Evangelizing for Pulp Fiction
David Lee White is an accomplished contemporary playwright in the Tri-State area who is also a man with a fervent mission. Through his publishing imprint, Beltham House, he has brought a number of obscure works back into print after many decades. L. T. Meade and Robert Eustace’s The Sorceress of the Strand (1902) and The Brotherhood of the Seven Kings (1899), a pair of obscure yet influential mysteries involving Madame Blavatsky-like female criminal masterminds, are two prime examples. However, it is with Pierre Souvestre and Marcel Allain’s Fantomas crime series that White has truly made his greatest impact. It is unlikely that any American has done more for bringing Fantomas back in the public eye in the United States than Mr. White.
Beltham House has been responsible for reprinting six long out-of-print titles in the series for the first time in decades, only to have numerous copycat public domain publishers quickly throw together their own knockoff editions. Since Beltham House is published through Lulu Press and not all of their titles are readily available on Amazon.com, it is likely that most of the specialized audience for the series is not even aware that Beltham House is the one-man operation that rediscovered these lost classics of the thriller genre. White also adapted a long-lost 1920 Fantomas serial as a novelization for Black Coat Press a few years back entitled, Fantomas in America. The book was the first new Fantomas novel in nearly fifty years and its historical significance was even greater for preserving a story that was otherwise lost to the ravages of time as no extant print of the serial has yet been recovered.
So it was that I approached Beltham House’s contribution to Fantomas’s centennial last year with a degree of skepticism. I already owned the nine original books that were back in print and White’s novelization of the serial, so why would I shell out the extra money for The Collected Fantomas, an omnibus edition collecting the first seven books in the series? If I already owned the books, the omnibus could not possibly be of interest to me, right? Wrong.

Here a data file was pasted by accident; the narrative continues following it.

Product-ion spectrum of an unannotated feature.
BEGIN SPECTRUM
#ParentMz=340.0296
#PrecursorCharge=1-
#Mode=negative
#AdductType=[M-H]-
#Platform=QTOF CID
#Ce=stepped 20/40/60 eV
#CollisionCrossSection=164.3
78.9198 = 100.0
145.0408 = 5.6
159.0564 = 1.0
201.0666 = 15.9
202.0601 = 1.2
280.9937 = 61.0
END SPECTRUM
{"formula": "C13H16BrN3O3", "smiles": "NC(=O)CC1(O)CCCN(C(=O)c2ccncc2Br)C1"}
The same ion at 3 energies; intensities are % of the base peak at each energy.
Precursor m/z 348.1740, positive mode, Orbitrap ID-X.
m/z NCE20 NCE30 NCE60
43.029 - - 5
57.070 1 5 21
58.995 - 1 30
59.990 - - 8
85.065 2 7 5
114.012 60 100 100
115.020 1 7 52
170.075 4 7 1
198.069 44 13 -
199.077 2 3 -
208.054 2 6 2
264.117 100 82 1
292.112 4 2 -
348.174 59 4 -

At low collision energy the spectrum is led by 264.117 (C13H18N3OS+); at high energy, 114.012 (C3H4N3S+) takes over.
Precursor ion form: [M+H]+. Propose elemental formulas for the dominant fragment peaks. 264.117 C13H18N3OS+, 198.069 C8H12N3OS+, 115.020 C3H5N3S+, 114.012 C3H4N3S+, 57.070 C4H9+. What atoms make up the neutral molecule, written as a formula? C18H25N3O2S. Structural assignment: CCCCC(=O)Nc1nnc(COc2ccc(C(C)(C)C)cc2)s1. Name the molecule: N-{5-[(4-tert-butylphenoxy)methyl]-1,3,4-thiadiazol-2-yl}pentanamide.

This gorgeous phone book-sized volume is chock full of literally hundreds of vintage illustrations and photos from Fantomas’s many appearances in magazines, books, and serials. Even setting the text in folio (two columns of text per page), you’re still looking at nearly 700 pages of Fantomas. The text is easy to read and unlike very nearly every other Fantomas book available, it has been carefully proofed to remove all typos and OCR errors. This is the volume every Fantomas collector needs, even if you already own most or all of the books contained within. White’s introduction is informative and entertaining and reading the books in sequence with the original jackets and interior art reproduced alongside vintage photos from the film adaptations placed in their proper chronological sequence enhances the experience. This is the way to produce an omnibus edition for a cult series. It is absolutely criminal this book is not available on Amazon.com at present to reach a wider audience. White’s labor of love is deserving of greater recognition and accolades for his going above and beyond to produce the one essential Fantomas volume that is a must for pulp fiction aficionados.